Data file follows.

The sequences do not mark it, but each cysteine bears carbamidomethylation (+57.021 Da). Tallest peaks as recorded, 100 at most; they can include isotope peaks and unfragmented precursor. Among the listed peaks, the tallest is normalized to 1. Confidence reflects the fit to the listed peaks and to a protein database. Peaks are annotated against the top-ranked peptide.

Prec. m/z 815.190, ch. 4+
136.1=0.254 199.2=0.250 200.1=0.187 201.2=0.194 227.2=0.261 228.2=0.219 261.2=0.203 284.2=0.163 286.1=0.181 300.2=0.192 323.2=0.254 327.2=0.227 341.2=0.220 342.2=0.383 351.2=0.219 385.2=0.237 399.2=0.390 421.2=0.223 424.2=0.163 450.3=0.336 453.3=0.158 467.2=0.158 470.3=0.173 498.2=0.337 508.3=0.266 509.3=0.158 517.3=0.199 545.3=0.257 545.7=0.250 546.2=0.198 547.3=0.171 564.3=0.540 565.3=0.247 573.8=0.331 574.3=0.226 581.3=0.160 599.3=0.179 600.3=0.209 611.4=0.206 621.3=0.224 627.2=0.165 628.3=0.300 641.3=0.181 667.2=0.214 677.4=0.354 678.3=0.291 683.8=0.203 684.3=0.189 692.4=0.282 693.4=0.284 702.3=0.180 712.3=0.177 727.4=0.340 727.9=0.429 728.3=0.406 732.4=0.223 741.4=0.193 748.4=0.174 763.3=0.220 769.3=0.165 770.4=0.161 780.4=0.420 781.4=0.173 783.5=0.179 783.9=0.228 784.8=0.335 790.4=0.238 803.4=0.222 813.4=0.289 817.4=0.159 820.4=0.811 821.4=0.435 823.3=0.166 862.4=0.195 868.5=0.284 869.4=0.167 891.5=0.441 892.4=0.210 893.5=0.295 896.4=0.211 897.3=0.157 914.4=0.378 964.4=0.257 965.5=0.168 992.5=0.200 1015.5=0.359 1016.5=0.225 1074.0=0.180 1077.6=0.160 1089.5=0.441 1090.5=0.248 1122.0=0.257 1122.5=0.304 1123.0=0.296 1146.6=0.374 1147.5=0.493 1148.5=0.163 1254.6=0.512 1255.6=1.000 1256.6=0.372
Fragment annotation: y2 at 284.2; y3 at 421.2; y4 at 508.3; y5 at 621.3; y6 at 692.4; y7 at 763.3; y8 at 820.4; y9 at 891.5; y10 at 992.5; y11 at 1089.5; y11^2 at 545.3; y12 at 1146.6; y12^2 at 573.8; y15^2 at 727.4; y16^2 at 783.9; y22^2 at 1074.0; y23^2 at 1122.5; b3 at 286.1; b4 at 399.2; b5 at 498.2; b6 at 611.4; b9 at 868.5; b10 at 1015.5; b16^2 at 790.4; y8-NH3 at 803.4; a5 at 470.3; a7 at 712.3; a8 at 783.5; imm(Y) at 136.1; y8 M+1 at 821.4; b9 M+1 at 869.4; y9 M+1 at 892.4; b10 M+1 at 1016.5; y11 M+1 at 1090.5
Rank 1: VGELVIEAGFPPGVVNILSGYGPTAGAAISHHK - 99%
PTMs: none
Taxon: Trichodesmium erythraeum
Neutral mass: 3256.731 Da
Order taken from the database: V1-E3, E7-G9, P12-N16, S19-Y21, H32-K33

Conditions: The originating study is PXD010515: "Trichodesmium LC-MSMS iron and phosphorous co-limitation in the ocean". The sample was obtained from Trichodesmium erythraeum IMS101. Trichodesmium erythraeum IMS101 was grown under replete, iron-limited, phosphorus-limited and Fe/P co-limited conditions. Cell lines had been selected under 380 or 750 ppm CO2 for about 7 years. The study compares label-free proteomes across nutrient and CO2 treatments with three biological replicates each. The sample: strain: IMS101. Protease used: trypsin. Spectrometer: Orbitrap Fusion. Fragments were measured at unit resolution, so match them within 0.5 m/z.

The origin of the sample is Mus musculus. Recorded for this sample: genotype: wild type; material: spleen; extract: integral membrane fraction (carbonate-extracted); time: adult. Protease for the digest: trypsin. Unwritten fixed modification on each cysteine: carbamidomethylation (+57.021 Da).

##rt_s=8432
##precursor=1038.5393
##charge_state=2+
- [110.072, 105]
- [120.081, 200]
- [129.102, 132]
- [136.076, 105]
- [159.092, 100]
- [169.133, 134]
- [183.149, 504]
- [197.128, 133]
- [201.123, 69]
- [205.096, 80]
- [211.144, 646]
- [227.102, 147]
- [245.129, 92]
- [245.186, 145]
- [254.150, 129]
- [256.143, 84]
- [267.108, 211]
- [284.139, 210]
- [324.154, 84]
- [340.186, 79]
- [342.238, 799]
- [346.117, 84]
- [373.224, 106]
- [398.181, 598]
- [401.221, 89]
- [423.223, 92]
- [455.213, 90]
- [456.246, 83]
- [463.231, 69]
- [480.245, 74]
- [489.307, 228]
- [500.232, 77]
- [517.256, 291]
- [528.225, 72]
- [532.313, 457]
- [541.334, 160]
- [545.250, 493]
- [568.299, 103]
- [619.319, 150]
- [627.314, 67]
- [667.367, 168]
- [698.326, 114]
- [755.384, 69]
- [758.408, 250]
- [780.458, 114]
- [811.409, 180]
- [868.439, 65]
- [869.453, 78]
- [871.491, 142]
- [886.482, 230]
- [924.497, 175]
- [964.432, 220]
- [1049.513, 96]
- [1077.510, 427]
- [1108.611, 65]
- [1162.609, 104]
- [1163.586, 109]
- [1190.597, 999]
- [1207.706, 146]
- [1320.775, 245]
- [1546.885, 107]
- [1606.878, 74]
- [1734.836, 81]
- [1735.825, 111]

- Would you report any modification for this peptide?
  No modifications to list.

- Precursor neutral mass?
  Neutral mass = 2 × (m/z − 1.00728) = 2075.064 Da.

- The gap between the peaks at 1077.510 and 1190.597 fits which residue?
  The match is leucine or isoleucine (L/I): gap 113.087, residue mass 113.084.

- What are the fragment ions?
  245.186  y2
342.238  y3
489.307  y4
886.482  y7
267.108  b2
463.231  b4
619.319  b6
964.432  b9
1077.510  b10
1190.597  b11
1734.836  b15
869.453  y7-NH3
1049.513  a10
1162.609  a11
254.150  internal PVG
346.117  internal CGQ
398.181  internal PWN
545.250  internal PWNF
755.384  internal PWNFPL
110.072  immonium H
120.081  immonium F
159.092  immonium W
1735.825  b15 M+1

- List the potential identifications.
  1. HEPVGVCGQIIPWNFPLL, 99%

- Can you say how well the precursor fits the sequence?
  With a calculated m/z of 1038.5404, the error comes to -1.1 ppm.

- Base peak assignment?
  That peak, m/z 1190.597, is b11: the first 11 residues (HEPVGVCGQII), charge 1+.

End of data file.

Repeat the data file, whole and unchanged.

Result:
The sequences do not mark it, but each cysteine bears carbamidomethylation (+57.021 Da). Tallest peaks as recorded, 100 at most; they can include isotope peaks and unfragmented precursor. Among the listed peaks, the tallest is normalized to 1. Confidence reflects the fit to the listed peaks and to a protein database. Peaks are annotated against the top-ranked peptide.

Prec. m/z 815.190, ch. 4+
136.1=0.254 199.2=0.250 200.1=0.187 201.2=0.194 227.2=0.261 228.2=0.219 261.2=0.203 284.2=0.163 286.1=0.181 300.2=0.192 323.2=0.254 327.2=0.227 341.2=0.220 342.2=0.383 351.2=0.219 385.2=0.237 399.2=0.390 421.2=0.223 424.2=0.163 450.3=0.336 453.3=0.158 467.2=0.158 470.3=0.173 498.2=0.337 508.3=0.266 509.3=0.158 517.3=0.199 545.3=0.257 545.7=0.250 546.2=0.198 547.3=0.171 564.3=0.540 565.3=0.247 573.8=0.331 574.3=0.226 581.3=0.160 599.3=0.179 600.3=0.209 611.4=0.206 621.3=0.224 627.2=0.165 628.3=0.300 641.3=0.181 667.2=0.214 677.4=0.354 678.3=0.291 683.8=0.203 684.3=0.189 692.4=0.282 693.4=0.284 702.3=0.180 712.3=0.177 727.4=0.340 727.9=0.429 728.3=0.406 732.4=0.223 741.4=0.193 748.4=0.174 763.3=0.220 769.3=0.165 770.4=0.161 780.4=0.420 781.4=0.173 783.5=0.179 783.9=0.228 784.8=0.335 790.4=0.238 803.4=0.222 813.4=0.289 817.4=0.159 820.4=0.811 821.4=0.435 823.3=0.166 862.4=0.195 868.5=0.284 869.4=0.167 891.5=0.441 892.4=0.210 893.5=0.295 896.4=0.211 897.3=0.157 914.4=0.378 964.4=0.257 965.5=0.168 992.5=0.200 1015.5=0.359 1016.5=0.225 1074.0=0.180 1077.6=0.160 1089.5=0.441 1090.5=0.248 1122.0=0.257 1122.5=0.304 1123.0=0.296 1146.6=0.374 1147.5=0.493 1148.5=0.163 1254.6=0.512 1255.6=1.000 1256.6=0.372
Fragment annotation: y2 at 284.2; y3 at 421.2; y4 at 508.3; y5 at 621.3; y6 at 692.4; y7 at 763.3; y8 at 820.4; y9 at 891.5; y10 at 992.5; y11 at 1089.5; y11^2 at 545.3; y12 at 1146.6; y12^2 at 573.8; y15^2 at 727.4; y16^2 at 783.9; y22^2 at 1074.0; y23^2 at 1122.5; b3 at 286.1; b4 at 399.2; b5 at 498.2; b6 at 611.4; b9 at 868.5; b10 at 1015.5; b16^2 at 790.4; y8-NH3 at 803.4; a5 at 470.3; a7 at 712.3; a8 at 783.5; imm(Y) at 136.1; y8 M+1 at 821.4; b9 M+1 at 869.4; y9 M+1 at 892.4; b10 M+1 at 1016.5; y11 M+1 at 1090.5
Rank 1: VGELVIEAGFPPGVVNILSGYGPTAGAAISHHK - 99%
PTMs: none
Taxon: Trichodesmium erythraeum
Neutral mass: 3256.731 Da
Order taken from the database: V1-E3, E7-G9, P12-N16, S19-Y21, H32-K33

Conditions: The originating study is PXD010515: "Trichodesmium LC-MSMS iron and phosphorous co-limitation in the ocean". The sample was obtained from Trichodesmium erythraeum IMS101. Trichodesmium erythraeum IMS101 was grown under replete, iron-limited, phosphorus-limited and Fe/P co-limited conditions. Cell lines had been selected under 380 or 750 ppm CO2 for about 7 years. The study compares label-free proteomes across nutrient and CO2 treatments with three biological replicates each. The sample: strain: IMS101. Protease used: trypsin. Spectrometer: Orbitrap Fusion. Fragments were measured at unit resolution, so match them within 0.5 m/z.

The origin of the sample is Mus musculus. Recorded for this sample: genotype: wild type; material: spleen; extract: integral membrane fraction (carbonate-extracted); time: adult. Protease for the digest: trypsin. Unwritten fixed modification on each cysteine: carbamidomethylation (+57.021 Da).

##rt_s=8432
##precursor=1038.5393
##charge_state=2+
- [110.072, 105]
- [120.081, 200]
- [129.102, 132]
- [136.076, 105]
- [159.092, 100]
- [169.133, 134]
- [183.149, 504]
- [197.128, 133]
- [201.123, 69]
- [205.096, 80]
- [211.144, 646]
- [227.102, 147]
- [245.129, 92]
- [245.186, 145]
- [254.150, 129]
- [256.143, 84]
- [267.108, 211]
- [284.139, 210]
- [324.154, 84]
- [340.186, 79]
- [342.238, 799]
- [346.117, 84]
- [373.224, 106]
- [398.181, 598]
- [401.221, 89]
- [423.223, 92]
- [455.213, 90]
- [456.246, 83]
- [463.231, 69]
- [480.245, 74]
- [489.307, 228]
- [500.232, 77]
- [517.256, 291]
- [528.225, 72]
- [532.313, 457]
- [541.334, 160]
- [545.250, 493]
- [568.299, 103]
- [619.319, 150]
- [627.314, 67]
- [667.367, 168]
- [698.326, 114]
- [755.384, 69]
- [758.408, 250]
- [780.458, 114]
- [811.409, 180]
- [868.439, 65]
- [869.453, 78]
- [871.491, 142]
- [886.482, 230]
- [924.497, 175]
- [964.432, 220]
- [1049.513, 96]
- [1077.510, 427]
- [1108.611, 65]
- [1162.609, 104]
- [1163.586, 109]
- [1190.597, 999]
- [1207.706, 146]
- [1320.775, 245]
- [1546.885, 107]
- [1606.878, 74]
- [1734.836, 81]
- [1735.825, 111]

- Would you report any modification for this peptide?
  No modifications to list.

- Precursor neutral mass?
  Neutral mass = 2 × (m/z − 1.00728) = 2075.064 Da.

- The gap between the peaks at 1077.510 and 1190.597 fits which residue?
  The match is leucine or isoleucine (L/I): gap 113.087, residue mass 113.084.

- What are the fragment ions?
  245.186  y2
342.238  y3
489.307  y4
886.482  y7
267.108  b2
463.231  b4
619.319  b6
964.432  b9
1077.510  b10
1190.597  b11
1734.836  b15
869.453  y7-NH3
1049.513  a10
1162.609  a11
254.150  internal PVG
346.117  internal CGQ
398.181  internal PWN
545.250  internal PWNF
755.384  internal PWNFPL
110.072  immonium H
120.081  immonium F
159.092  immonium W
1735.825  b15 M+1

- List the potential identifications.
  1. HEPVGVCGQIIPWNFPLL, 99%

- Can you say how well the precursor fits the sequence?
  With a calculated m/z of 1038.5404, the error comes to -1.1 ppm.

- Base peak assignment?
  That peak, m/z 1190.597, is b11: the first 11 residues (HEPVGVCGQII), charge 1+.